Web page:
Harassment, Rejection in Adolescence Drive LGBT Depression Rates Skyward

According to a 2010 Centers for Disease Control (CDC) report, 9 percent of American adults will experience clinically diagnosable depression during any particular 12-month period. Like most studies on depression, this one did not include a breakdown based on sexual preference or gender identity. But previous studies in the United States and Great Britain indicate an elevated risk of about 50 percent for members of the LGBT community. One older study, published in the Archives of General Psychiatry in 1999, found lifetime rates of major depression surpassed 71 percent for gay, lesbian and bisexual men and women, as compared to just 38.2 percent for heterosexuals. In addition, a 2012 study found that 6 percent of gay men had attempted suicide at some point in their lives while only 1 percent of heterosexual men had done so, a statistic that is undoubtedly related to the prevalence of depression among this demographic group. Mental health researchers have identified a number of factors that may predispose LGBT individuals to suffer from depression. These include:

  • The experience of discrimination or prejudice
  • Becoming a victim of a physical or verbal assault
  • Internalization of social stigmas leading to guilt or self-hatred
  • Rejection from family members, friends or peers after the truth is revealed
  • The anticipation of rejection or prejudice
  • A fear of public exposure among those who have chosen to keep their sexual preference private
  • Exposure to anti-gay sentiment expressed openly in public settings or on the Internet
  • Anxiety disorders and substance abuse (rates of each are higher than average in the LGBT community), both of which can act as gateways for depression

All of these factors are potentially significant, and the combination of experiences that causes a particular person to plunge into a state of depression will obviously vary. But there is a hidden aspect at work in all of these triggers for depression, and that is age of exposure.

An Epidemic of Abuse

For most LGBT individuals, their initial confrontations with stress, harassment, rejection and self-doubt come during their adolescent years. This is a vulnerable time of life for human beings as it is, but young people sorting through questions of sexual orientation or gender identity often face additional difficulties and challenges. In an ideal world, it wouldn’t be this way. In some cases it isn’t, since many young people have good social support systems in place, composed of people they can count on to stand by them through good times and bad. But many LGBT kids aren’t sure they can trust—or know for a fact they can’t trust—their friends, family members, teachers and peers to be kind, helpful and understanding. What many LGBT youth experience when the truth comes out is, in a word, awful. For the terrible crime of not belonging to the majority in just in one area of their lives, too many young gay, lesbian, bisexual and transgender adolescents are treated abusively and disrespectfully, which naturally does enormous damage to their self-esteem. According to a 2009 study, 80 percent of LGBT youth in the 13-to-18 age range will be verbally abused, 40 percent will be physically harassed and 20 percent will be physically assaulted on school grounds at some point during their middle school or high school years. LGBT adolescents have a suicide attempt rate twice as high as heterosexual youth, and young LGBT adults who experienced teenage parental rejection are eight times as likely to attempt suicide as their non-LGBT peers. Broken family relations are a problem for many kids who come out as gay, lesbian, bisexual or transgender, and this is reflected in the fact that 40 percent of all homeless adolescents identify themselves as belonging to this demographic group. Given this background, it is hardly surprising to learn that so many LGBT adults struggle with depression. Research into the link between teen and adult depression in gays, lesbians, bisexuals and transgender people is lacking, but even if the depression doesn’t start during adolescence, it is undoubtedly the traumatic events so many experience in these years that set the stage for later emotional problems. Human beings who suffer abuse often experience delayed reactions that manifest in troubling emotional symptoms years later. Since the life experiences that lead to depression tend to accumulate over time, this is a disease that clearly has its roots in the suffering of the past.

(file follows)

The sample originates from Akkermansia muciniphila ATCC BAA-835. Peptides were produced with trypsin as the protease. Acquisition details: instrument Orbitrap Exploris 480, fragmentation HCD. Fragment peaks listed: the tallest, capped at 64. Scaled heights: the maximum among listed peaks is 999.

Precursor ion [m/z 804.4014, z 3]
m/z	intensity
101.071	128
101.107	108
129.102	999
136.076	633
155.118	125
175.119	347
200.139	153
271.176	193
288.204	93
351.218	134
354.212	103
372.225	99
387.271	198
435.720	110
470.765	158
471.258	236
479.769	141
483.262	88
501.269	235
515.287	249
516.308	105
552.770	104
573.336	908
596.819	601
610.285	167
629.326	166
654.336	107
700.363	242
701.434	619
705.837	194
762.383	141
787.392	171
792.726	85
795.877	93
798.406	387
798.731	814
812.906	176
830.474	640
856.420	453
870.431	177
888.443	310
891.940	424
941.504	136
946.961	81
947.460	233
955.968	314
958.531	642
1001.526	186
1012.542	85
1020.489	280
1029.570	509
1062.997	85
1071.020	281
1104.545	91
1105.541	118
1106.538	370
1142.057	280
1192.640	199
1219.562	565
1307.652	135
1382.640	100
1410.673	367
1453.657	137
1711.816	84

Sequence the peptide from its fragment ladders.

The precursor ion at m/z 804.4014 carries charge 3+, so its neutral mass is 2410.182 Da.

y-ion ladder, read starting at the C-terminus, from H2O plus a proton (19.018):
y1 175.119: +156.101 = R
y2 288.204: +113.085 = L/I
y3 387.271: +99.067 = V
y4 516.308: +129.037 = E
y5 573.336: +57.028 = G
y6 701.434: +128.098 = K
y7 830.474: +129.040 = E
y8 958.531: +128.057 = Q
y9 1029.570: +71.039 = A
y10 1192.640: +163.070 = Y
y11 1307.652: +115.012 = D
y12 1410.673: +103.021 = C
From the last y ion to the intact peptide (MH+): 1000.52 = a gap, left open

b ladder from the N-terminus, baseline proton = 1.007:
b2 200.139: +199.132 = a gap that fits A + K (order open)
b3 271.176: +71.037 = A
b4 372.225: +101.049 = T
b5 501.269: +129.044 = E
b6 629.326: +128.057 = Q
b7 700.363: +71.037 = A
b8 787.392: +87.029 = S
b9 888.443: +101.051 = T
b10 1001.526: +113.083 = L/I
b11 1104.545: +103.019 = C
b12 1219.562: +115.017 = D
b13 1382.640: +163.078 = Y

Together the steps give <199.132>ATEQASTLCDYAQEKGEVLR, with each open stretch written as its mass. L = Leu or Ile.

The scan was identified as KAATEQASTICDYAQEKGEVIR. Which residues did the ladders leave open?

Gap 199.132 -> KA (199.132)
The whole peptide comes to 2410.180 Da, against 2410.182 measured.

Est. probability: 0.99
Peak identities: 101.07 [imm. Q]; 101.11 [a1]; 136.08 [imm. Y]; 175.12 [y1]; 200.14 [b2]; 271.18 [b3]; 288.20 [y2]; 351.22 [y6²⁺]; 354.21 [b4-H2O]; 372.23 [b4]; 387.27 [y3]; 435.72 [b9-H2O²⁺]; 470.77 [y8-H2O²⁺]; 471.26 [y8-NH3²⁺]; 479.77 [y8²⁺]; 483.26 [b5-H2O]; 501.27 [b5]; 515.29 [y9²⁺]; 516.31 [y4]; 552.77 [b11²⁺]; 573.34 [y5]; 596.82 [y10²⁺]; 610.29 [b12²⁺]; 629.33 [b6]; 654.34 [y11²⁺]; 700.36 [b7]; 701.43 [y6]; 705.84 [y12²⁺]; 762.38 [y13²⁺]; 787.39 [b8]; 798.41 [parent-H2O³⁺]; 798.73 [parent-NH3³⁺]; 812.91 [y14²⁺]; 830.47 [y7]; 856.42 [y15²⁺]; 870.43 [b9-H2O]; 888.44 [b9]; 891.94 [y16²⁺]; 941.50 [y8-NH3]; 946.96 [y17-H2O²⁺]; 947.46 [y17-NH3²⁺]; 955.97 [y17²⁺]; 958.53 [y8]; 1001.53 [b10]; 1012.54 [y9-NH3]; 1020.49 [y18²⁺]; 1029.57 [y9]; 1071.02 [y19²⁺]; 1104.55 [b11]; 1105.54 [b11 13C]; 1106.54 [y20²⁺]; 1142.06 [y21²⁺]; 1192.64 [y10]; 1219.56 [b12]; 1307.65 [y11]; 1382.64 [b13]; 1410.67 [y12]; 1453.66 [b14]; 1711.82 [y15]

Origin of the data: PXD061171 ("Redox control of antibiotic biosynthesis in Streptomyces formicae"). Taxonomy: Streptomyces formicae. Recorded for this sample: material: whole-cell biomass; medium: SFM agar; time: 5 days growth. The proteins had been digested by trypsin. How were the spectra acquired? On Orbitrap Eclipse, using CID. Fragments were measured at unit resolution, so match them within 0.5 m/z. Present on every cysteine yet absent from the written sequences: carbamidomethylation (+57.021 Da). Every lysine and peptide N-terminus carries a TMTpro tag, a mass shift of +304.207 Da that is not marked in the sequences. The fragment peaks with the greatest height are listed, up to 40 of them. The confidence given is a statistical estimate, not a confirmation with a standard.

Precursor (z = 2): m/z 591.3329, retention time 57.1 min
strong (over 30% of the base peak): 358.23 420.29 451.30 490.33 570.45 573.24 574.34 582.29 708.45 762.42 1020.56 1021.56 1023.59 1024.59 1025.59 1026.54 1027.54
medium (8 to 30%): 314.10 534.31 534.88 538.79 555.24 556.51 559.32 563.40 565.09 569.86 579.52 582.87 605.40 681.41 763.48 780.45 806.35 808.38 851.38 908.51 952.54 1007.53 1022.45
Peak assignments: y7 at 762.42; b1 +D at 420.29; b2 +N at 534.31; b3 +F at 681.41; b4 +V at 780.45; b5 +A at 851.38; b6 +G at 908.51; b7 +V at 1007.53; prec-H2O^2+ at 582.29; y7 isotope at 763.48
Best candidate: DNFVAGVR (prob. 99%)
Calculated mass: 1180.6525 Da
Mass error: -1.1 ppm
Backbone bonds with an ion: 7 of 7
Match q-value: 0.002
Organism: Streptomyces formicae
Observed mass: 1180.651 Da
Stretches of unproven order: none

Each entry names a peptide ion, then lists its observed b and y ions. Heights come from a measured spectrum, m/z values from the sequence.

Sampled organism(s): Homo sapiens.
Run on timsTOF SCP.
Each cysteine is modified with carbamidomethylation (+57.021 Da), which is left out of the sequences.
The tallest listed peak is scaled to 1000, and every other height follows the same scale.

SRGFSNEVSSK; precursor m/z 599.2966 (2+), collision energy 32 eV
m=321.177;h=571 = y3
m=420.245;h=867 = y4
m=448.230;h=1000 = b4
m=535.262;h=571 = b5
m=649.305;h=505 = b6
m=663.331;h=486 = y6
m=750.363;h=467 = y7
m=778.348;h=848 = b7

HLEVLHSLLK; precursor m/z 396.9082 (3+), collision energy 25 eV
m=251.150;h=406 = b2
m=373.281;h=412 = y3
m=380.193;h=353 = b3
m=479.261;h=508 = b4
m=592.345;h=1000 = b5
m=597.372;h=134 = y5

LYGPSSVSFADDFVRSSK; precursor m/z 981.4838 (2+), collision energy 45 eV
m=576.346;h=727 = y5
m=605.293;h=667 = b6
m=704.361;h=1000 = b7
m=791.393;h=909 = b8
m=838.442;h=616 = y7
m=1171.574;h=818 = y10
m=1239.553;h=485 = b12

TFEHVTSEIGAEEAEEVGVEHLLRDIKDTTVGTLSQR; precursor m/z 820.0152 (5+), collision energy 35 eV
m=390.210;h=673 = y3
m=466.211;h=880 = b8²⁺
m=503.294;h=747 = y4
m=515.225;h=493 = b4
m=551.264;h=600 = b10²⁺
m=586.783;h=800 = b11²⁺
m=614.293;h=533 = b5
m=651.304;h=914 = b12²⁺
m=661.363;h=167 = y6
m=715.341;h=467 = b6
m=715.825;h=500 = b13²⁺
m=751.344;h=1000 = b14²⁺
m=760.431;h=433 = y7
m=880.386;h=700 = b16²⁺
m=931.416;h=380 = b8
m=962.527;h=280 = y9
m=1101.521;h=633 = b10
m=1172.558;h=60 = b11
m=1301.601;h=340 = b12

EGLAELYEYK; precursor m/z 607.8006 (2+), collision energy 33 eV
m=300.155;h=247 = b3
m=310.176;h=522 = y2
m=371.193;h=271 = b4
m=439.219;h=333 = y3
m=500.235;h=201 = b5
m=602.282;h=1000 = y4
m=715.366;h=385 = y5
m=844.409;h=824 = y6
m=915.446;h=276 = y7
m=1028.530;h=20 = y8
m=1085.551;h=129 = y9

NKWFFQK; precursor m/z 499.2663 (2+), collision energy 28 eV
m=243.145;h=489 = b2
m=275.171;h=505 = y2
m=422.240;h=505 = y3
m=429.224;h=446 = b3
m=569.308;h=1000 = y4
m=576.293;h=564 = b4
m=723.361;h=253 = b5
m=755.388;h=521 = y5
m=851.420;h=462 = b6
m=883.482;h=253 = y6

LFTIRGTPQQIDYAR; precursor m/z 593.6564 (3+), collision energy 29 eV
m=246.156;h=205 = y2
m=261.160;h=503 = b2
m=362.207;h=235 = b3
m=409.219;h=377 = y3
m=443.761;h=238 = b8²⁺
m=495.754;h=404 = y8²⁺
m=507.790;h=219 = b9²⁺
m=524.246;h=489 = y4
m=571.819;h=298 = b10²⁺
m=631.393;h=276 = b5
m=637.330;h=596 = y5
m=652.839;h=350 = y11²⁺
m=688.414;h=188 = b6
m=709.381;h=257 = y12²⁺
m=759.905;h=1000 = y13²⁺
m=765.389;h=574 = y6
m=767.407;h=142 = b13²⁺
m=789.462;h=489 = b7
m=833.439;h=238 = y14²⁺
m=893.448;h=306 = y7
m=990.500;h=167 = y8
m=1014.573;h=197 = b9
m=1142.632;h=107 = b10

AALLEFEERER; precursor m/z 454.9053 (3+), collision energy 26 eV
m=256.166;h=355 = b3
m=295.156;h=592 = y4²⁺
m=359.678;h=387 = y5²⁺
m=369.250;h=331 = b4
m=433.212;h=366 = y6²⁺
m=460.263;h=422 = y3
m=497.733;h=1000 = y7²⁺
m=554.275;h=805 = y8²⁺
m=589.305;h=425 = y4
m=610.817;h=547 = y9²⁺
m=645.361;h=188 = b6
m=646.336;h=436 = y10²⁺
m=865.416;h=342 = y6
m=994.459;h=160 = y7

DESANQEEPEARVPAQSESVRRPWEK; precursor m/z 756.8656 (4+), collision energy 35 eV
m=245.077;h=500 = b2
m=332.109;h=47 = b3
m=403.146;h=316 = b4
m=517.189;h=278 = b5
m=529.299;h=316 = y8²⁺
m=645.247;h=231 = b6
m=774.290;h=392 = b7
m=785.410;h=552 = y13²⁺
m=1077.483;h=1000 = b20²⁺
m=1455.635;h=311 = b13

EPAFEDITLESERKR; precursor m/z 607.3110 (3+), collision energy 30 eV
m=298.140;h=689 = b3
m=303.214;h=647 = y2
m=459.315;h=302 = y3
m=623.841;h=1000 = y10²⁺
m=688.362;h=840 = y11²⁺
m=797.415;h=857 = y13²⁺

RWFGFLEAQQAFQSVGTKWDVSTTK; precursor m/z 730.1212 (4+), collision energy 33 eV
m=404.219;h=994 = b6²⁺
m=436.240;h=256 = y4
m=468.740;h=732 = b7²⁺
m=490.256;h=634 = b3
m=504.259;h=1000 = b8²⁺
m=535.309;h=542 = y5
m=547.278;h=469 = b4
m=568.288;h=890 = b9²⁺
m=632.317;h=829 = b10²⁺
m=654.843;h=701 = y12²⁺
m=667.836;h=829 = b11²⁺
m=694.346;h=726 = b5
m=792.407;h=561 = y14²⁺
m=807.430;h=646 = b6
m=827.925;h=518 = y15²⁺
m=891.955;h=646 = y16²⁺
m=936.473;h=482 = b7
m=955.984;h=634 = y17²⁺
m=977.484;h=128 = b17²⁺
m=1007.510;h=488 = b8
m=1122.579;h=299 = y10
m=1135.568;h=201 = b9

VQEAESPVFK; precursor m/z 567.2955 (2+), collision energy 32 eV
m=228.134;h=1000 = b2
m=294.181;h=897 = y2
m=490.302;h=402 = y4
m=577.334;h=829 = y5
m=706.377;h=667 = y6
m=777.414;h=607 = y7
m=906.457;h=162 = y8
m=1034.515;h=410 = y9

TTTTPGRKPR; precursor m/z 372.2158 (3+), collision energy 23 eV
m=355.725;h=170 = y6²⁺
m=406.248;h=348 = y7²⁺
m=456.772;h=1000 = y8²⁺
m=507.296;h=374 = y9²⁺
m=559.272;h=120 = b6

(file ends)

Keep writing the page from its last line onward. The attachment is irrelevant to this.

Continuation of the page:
When Depression Threatens, Help Is Always Available

Teens who experience bullying and abuse because of their sexual preference or gender identity suffer terribly in the moment. That suffering can be perpetuated well into the future if they don’t receive the assistance they need when they are still young and the memories are still fresh. Psychological counseling can make a huge difference in the lives of LGBT adolescents who encounter harassment and rejection, and family members and others who truly care about their welfare should do whatever they can to ensure these vulnerable young people have access to the expert advice and guidance they need. In almost every instance and at any stage of life, depression is preventable or curable if steps are taken early enough to make the decisive difference.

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